Understanding Atropine

As requested, during our previous Adenosine discussion, we will briefly review, Parasympathetic stimulation and Atropine pharmacodynamics on the heart.

ACETYLCHOLINE (ACh) is one of the Neurotransmitters, a chemical signal, used by the Central Nervous System, which has many effects on the body, from stimulating muscle contraction, inducing peristalsis (digestion), Bile release by the liver, and as discussed here, decreasing Sinoatrial Node (SAN) and Atrioventricular Node (AVN) stimulation. When the later occurs, often we encounter its effect recorded on the ECG, seen as:

  • Sinus Bradycardia
  • SA Blocks
  • AV Blocks

The most common symptoms of Vagal stimulation include:

  • Vasovagal Syncope
  • Nausea and vomiting
  • Dizziness

ACh is released during Vagus Nerve (Cranial Nerve X) stimulation ,which in the heart, binds to M2 Muscarinic Receptors, one of the 5 types of Muscarinic Receptors, which mainly work in CNS and skeletal muscle. Out of all these receptors, binding of ACh to M2 receptors affects the heart and its overall conductivity.

How does this work?

  • Decrease Cyclic Adenosine Monophosphate (cAMP) intracellular
  • This slows down L-type Calcium Channel opening, leading to decreased automaticity and slightly decreasing contractility
  • Potassium (K+) efflux (leaving the cell) is delayed, which prolongs repolarization, delaying the next action potential

The combination of all these actions, hyperpolarize the cells, increasing SA Nodal and AV Nodal threshold, which decreases the overall conduction, mainly through the AVN. This is known as Negative Dromotropic Effect.

 

ATROPINE

atropine

Atropine, an antichollinergic, derived from the plant, Atropa Belladonna, or “Deadly Nightshade flower”,  blocks ACh binding to M2 receptors, giving it the “Parasympatholytic” property. The goal is not necessarily to increase SAN function, but rather, block the parasympathetic  response produced by M2 receptor stimulation, leading to normal SAN and AVN function.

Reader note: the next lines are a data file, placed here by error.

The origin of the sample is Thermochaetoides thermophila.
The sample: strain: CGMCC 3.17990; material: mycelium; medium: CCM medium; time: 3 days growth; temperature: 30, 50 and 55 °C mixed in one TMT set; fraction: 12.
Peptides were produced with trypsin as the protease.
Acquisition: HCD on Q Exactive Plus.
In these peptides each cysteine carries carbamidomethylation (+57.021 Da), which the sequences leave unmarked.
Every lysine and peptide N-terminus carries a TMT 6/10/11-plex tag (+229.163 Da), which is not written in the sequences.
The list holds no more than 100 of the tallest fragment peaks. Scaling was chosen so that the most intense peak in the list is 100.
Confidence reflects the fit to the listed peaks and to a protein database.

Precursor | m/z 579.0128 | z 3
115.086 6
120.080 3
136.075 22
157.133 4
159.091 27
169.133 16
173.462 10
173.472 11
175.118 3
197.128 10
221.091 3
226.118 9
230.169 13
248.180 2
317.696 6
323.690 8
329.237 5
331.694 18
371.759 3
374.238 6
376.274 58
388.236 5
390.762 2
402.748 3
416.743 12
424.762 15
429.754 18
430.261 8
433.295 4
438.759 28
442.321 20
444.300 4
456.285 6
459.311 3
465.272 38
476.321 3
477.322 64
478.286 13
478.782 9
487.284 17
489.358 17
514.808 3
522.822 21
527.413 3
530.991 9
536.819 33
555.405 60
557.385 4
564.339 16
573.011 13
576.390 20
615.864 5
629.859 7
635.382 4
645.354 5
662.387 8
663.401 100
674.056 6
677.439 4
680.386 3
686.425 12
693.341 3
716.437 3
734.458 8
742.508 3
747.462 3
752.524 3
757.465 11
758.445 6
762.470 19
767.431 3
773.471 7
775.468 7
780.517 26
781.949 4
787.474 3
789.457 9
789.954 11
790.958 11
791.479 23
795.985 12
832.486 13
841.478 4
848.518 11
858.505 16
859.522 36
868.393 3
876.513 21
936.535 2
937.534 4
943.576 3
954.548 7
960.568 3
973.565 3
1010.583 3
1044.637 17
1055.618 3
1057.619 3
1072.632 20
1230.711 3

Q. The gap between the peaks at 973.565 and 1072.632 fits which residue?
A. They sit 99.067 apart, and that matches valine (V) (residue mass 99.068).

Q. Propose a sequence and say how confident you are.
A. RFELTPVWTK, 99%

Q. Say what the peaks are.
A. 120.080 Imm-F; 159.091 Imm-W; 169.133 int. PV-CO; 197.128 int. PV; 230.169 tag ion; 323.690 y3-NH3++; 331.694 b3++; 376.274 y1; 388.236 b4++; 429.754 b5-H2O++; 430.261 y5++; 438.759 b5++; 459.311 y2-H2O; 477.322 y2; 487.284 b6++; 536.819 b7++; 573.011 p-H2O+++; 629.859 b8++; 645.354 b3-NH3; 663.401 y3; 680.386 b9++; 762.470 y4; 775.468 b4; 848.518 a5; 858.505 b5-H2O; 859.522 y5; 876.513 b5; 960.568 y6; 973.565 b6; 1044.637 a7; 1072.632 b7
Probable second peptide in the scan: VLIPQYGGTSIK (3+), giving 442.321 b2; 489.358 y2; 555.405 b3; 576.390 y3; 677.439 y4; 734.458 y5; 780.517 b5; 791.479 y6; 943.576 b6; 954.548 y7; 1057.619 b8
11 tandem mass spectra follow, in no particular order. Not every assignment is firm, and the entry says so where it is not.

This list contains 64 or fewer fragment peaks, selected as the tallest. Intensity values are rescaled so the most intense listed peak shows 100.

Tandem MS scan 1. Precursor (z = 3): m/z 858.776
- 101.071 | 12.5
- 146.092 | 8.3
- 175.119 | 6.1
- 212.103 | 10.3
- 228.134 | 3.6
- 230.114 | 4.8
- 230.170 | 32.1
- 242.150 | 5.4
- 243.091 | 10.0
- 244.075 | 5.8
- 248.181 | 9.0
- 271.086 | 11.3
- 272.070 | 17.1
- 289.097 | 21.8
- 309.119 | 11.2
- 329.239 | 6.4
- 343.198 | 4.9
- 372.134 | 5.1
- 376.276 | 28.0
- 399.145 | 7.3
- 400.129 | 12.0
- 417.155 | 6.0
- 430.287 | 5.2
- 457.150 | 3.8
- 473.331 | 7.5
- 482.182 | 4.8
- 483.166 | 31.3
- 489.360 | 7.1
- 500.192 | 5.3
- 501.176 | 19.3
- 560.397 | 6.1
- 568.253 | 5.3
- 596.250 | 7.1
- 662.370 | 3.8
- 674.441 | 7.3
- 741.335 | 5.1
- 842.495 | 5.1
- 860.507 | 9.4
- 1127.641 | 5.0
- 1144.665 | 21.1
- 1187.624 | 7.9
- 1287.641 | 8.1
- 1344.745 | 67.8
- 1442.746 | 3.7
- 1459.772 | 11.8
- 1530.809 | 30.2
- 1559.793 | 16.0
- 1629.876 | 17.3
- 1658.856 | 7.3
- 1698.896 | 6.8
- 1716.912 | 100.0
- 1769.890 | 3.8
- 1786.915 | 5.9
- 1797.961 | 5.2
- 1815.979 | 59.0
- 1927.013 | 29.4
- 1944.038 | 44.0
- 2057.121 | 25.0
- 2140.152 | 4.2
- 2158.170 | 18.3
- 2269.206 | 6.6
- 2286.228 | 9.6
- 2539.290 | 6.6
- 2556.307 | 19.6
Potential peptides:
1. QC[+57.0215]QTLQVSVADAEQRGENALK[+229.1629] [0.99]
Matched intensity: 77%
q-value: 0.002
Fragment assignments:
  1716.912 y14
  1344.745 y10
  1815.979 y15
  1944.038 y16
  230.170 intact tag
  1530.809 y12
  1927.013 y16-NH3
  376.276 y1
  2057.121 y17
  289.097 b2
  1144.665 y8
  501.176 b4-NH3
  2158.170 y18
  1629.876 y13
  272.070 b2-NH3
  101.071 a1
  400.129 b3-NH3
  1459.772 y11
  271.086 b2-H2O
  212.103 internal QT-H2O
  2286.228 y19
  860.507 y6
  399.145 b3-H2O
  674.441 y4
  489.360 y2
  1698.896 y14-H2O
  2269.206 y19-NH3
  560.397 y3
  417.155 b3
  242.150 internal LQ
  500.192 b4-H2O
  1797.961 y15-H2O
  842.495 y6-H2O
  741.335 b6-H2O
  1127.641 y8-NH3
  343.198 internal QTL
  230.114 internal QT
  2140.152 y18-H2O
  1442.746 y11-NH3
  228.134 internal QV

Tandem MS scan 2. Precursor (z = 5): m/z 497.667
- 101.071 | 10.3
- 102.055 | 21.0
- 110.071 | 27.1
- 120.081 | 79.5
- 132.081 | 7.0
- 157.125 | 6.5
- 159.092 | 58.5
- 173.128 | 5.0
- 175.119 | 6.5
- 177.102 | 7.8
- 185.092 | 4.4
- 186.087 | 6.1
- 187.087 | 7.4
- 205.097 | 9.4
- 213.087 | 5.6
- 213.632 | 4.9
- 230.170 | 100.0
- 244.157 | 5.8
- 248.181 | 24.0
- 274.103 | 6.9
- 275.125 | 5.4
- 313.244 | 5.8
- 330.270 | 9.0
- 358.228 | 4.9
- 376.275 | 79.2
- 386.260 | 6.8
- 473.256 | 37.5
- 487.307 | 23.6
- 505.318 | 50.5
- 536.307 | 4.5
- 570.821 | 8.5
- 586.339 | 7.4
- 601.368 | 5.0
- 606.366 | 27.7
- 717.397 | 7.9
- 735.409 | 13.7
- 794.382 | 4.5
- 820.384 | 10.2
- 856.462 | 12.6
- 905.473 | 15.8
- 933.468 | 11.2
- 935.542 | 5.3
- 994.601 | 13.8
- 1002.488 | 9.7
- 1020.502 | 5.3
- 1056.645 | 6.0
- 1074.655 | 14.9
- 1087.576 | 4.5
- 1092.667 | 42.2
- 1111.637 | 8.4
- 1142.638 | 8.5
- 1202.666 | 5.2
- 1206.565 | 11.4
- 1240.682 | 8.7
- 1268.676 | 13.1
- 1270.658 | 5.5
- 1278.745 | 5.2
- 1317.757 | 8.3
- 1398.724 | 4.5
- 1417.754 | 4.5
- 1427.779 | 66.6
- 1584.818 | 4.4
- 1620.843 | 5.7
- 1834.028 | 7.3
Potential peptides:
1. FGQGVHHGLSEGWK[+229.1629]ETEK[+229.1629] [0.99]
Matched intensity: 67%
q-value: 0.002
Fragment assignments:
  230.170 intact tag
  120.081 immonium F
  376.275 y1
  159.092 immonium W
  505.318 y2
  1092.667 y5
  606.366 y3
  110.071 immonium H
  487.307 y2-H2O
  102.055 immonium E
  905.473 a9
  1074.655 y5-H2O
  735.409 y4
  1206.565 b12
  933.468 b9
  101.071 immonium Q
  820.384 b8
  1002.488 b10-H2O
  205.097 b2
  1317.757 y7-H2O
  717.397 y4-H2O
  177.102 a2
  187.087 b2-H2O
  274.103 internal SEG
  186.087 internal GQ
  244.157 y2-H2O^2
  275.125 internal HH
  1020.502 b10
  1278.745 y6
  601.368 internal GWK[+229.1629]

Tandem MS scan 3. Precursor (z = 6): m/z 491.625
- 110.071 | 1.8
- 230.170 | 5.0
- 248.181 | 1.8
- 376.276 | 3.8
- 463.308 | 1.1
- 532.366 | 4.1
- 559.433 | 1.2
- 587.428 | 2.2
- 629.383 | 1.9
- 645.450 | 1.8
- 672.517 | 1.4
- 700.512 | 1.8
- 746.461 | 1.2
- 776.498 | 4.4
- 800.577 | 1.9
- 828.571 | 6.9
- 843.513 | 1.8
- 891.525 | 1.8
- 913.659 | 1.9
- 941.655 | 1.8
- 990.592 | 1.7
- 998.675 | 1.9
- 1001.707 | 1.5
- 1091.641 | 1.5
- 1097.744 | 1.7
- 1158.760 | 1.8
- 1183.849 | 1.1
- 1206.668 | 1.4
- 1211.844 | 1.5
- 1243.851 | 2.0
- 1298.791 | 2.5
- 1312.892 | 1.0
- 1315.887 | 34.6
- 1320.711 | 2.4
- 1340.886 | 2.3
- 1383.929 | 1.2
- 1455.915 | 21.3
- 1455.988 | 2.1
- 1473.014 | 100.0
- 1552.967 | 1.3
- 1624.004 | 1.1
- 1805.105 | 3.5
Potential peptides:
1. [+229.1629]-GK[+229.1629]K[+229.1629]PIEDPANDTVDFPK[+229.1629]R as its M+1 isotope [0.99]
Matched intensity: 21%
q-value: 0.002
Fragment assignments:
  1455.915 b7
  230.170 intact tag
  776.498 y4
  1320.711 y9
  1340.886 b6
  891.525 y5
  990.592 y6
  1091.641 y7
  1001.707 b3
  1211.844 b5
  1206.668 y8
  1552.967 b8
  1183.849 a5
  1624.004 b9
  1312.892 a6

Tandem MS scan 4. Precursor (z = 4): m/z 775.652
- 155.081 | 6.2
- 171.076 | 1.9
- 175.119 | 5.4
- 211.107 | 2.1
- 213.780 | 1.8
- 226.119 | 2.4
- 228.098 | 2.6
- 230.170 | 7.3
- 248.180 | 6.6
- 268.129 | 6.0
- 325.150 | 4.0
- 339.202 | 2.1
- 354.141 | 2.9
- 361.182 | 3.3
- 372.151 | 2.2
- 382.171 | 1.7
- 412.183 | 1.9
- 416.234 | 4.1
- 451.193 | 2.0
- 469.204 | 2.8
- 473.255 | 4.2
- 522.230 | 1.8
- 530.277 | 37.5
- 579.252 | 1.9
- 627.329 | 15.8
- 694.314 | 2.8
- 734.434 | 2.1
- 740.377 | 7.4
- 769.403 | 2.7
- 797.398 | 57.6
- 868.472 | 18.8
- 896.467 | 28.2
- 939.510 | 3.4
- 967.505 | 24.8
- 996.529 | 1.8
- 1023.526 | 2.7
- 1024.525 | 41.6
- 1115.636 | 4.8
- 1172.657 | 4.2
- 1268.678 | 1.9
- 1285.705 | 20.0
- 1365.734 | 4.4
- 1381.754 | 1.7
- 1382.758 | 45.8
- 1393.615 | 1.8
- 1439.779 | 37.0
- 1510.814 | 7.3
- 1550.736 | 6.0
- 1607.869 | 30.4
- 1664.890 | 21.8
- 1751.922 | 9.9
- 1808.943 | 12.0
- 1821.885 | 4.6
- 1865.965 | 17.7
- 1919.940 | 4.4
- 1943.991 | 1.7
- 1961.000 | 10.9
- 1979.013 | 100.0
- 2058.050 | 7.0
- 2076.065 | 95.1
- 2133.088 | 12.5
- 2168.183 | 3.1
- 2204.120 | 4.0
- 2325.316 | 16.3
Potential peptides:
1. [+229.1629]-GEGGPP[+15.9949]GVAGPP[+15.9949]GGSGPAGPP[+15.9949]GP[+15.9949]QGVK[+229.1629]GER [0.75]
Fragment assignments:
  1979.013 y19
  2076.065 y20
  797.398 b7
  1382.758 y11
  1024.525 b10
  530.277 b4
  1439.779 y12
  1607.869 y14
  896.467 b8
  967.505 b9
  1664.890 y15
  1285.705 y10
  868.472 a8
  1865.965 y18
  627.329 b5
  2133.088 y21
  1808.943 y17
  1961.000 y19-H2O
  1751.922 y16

Now that we understand how Vagal Stimulation affects our cardiac function, the use of Atropine makes a bit more sense during suspected bradycardia induced symptoms.

 

2 Comments

  • James M says:

    I love these drug summaries. Thanks a lot, Ivan, for taking the time to do them. I look forward to seeing more! Perhaps amiodarone?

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Comments
Anne
Adenosine for sinus tachycardia: Try to avoid this!
If it were me, I would seek a second opinion; consult an electrophysiologist. Unlikely that you had sinus tachycardia at that rate.
2015-01-26 09:46:57
John
Adenosine given for a narrow-complex tachycardia over 150
If things such as Sepsis, Drug Use, Medication issues, Anxiety, Pain, etc.. have been ruled out, and the rate is still >160 (or whatever number you use). How else do you determine S-Tach Vs. SVT? Does a 12 Lead Help (QRS Complexes facing different directions due to different pathways etc..) or a simple 4 Lead?…
2015-01-19 19:44:32
Brandon O
Adenosine for sinus tachycardia: Try to avoid this!
She may not have had anxiety, but I bet she was a carrier...
2015-01-18 02:31:08
Brooks Walsh MD
Adenosine for sinus tachycardia: Try to avoid this!
Highly unusual for this to be sinus at that rate!
2015-01-17 19:21:04
Mel
Adenosine for sinus tachycardia: Try to avoid this!
I experience bouts of tachycardia. I had it investigated about 5 years ago after being woken during the night by projectile vomiting and feeling my heart racing/thumping with carotid pulse that I could certainly palpate but had no chance of counting (whether the 2 symptoms were related or coincidental, I don't know). I've had multiple…
2015-01-17 18:47:19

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